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RAMMSTEIN Drummer Recalls Being in a Band With Two German Secret Service Spies

Cold War-era Germany was something else.

Rammstein drummer Christoph "Doom" Schneider was born in 1966 in Pankow, Berlin. Schneider recalls his experience growing up in a divided Germany to Metal Hammer, saying being a musician at the time was pretty difficult.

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"In the East, we had professional bands which had all studied music and had official permission to play music," he said. They were allowed to work as professionals and they had the right to charge money for their shows. If you were an amateur, you had to be classified at a certain level. There were three levels, and I reached the first one! I had a certificate which allowed me to charge four Deutschmarks (£1.30) per hour when I played a concert. Without this certificate it was illegal to play gigs, and you weren’t allowed to make contact with promoters without one.

"People accepted this because they had to. To get your certificate you had to play in front of a commission, like a jury, who decided if you had the right songs: you were only allowed to play 40 per cent cover versions in your set, the rest had to be your own music. Actually it wasn’t that bad an idea, because bands had to come up with their own stuff, and so there were a lot of interesting bands at that time."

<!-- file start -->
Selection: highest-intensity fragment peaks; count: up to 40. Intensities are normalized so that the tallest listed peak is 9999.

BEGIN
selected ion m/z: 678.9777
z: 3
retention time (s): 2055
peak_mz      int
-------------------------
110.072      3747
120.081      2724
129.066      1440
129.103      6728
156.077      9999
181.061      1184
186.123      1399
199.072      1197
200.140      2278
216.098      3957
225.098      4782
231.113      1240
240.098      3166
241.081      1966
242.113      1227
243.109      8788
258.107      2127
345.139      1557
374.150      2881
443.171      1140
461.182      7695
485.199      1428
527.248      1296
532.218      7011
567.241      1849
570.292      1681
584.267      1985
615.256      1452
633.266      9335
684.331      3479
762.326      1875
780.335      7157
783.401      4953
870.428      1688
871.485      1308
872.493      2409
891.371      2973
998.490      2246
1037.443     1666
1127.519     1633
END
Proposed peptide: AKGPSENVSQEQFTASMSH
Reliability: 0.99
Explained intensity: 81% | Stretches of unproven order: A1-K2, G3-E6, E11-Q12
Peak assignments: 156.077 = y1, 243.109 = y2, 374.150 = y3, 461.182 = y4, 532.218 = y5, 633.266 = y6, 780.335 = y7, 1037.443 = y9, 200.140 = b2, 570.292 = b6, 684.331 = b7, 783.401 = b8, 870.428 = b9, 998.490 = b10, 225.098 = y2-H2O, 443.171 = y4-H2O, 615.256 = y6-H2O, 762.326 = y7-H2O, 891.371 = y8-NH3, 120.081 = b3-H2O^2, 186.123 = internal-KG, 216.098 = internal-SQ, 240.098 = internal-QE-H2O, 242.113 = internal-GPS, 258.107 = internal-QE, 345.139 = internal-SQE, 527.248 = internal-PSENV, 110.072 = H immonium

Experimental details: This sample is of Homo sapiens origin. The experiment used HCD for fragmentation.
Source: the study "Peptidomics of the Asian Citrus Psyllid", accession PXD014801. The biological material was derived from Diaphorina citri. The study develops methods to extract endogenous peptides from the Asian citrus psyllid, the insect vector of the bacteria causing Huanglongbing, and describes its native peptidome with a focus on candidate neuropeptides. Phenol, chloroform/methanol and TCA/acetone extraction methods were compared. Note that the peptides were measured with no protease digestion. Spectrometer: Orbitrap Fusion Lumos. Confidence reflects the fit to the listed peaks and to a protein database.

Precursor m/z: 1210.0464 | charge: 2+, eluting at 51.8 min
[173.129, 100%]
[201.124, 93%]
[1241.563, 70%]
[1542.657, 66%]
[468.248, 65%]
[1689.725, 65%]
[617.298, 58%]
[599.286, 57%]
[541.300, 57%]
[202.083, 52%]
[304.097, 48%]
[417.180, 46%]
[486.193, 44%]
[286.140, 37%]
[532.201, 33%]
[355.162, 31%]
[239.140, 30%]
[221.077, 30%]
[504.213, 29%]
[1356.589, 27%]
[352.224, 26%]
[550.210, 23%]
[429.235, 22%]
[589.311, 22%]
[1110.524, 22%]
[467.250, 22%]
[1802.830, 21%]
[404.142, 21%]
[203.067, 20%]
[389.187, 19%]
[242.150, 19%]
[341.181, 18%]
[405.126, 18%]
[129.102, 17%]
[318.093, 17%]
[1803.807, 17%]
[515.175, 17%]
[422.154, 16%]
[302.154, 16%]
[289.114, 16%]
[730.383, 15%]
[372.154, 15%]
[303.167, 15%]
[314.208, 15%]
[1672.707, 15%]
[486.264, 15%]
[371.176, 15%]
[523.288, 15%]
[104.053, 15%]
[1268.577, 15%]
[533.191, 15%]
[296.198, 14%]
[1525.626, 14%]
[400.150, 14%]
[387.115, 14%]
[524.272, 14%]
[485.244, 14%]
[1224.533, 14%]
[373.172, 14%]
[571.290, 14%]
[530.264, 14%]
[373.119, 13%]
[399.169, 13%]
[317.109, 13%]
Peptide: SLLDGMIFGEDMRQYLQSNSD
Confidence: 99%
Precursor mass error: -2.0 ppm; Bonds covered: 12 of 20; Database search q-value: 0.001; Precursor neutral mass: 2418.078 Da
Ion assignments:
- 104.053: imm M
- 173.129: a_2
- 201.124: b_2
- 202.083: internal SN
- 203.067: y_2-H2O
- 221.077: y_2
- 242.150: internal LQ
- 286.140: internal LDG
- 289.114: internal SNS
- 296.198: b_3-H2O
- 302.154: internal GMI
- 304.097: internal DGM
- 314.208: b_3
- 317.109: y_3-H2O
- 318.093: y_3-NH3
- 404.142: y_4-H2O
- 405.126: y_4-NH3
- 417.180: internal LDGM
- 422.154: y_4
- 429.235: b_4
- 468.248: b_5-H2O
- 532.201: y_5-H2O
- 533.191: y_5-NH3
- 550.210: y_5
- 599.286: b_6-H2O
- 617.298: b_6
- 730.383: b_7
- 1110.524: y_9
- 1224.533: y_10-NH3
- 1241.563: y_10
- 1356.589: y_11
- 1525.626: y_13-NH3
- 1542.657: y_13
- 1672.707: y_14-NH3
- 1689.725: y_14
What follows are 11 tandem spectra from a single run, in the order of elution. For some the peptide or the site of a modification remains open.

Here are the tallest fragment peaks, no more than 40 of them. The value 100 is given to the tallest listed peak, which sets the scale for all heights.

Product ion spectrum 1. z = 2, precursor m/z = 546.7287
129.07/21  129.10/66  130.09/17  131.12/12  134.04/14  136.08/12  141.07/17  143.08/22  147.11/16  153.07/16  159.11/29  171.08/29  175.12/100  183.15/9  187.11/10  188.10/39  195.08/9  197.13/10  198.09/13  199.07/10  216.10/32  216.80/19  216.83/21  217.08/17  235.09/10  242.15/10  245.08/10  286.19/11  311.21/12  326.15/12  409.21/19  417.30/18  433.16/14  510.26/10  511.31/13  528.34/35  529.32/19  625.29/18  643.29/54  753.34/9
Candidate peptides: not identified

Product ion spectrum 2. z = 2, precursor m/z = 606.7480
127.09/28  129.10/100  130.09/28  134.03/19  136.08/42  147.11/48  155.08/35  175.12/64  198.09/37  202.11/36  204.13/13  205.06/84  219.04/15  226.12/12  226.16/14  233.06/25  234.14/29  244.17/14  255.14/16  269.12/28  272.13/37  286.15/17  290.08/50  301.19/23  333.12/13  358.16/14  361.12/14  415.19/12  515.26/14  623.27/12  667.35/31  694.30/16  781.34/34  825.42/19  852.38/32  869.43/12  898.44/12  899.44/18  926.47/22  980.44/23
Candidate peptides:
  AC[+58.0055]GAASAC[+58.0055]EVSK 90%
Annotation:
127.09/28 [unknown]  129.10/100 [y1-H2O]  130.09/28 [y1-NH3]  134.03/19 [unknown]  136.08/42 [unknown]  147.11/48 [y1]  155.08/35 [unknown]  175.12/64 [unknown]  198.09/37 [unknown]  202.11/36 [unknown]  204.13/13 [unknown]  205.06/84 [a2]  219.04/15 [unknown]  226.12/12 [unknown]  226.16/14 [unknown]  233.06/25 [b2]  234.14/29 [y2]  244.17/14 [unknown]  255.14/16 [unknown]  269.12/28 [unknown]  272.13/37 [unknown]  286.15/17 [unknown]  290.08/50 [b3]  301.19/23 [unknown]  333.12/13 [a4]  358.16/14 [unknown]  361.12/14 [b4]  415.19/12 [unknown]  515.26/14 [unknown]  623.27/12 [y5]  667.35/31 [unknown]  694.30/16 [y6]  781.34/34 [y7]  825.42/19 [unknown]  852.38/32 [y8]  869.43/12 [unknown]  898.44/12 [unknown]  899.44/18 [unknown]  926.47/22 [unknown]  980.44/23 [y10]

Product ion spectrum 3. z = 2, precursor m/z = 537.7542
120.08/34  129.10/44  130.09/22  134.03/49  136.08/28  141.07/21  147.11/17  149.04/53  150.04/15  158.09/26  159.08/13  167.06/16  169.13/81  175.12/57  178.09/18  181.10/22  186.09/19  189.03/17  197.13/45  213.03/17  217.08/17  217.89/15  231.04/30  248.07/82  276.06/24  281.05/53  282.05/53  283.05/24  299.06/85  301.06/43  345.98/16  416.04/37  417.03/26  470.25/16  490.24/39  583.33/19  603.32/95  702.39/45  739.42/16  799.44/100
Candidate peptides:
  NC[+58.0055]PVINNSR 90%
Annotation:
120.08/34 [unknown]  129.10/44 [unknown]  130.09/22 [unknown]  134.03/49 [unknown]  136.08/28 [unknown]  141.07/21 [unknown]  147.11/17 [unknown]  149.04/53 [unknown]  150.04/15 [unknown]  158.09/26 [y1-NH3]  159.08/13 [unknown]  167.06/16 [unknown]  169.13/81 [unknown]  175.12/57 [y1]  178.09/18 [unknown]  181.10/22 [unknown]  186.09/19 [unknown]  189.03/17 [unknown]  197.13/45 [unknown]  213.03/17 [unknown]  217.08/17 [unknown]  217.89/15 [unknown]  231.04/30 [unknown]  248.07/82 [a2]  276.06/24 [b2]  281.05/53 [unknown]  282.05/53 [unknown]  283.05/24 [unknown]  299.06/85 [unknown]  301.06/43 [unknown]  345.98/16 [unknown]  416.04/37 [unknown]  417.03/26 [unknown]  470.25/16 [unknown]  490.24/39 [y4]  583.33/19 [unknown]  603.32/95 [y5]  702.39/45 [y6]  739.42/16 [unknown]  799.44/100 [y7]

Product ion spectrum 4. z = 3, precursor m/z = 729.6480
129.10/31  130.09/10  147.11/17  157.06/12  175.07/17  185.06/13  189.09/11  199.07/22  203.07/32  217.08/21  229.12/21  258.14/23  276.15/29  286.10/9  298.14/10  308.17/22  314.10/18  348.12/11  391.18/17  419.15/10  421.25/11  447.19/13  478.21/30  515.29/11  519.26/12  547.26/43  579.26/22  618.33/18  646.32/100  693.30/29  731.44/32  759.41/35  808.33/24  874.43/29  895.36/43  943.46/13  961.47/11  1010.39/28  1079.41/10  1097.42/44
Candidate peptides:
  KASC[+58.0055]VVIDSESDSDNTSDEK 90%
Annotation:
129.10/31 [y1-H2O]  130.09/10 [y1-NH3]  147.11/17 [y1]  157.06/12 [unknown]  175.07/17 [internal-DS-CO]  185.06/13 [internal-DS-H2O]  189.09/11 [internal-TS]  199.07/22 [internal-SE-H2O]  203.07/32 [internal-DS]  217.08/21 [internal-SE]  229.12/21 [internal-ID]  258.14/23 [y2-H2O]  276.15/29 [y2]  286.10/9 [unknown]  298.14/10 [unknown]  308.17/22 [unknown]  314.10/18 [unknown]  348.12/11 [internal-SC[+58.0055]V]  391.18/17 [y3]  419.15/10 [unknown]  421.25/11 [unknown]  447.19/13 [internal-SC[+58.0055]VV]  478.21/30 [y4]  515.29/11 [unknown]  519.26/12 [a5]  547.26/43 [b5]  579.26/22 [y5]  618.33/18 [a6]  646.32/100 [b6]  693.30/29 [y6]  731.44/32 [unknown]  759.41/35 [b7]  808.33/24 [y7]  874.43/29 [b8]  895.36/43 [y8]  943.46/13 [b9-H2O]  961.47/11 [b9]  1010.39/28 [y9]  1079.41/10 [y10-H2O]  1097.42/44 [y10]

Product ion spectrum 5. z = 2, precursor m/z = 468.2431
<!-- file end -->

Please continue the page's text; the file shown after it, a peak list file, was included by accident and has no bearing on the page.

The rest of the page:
Schneider also recalls being in a band with two government spies. He adds the spies weren't really professional spies, but just two hired guns that would report on the music scene.

"Die Firma was like a new wave punk band. The style was a little dark, with gothic influences. We had lyrics that protested against the system. This was not permitted, of course – we were an underground band. All the other Rammstein guys were in underground bands too. We used to play in small clubs with all kinds of fans: freaks, goths, punks. The government had their people everywhere, though: Secret Service spies.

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"What was funny was that I couldn’t imagine any harder band than mine at the time, and we had two people actually in the band who were spies – the singer and the keyboard player! Ha ha! Incredible. They weren’t professionals: they were hired spies who received a little payment and every once in a while had to report about the music scene."

Rammstein is currently working on new songs in quarantine.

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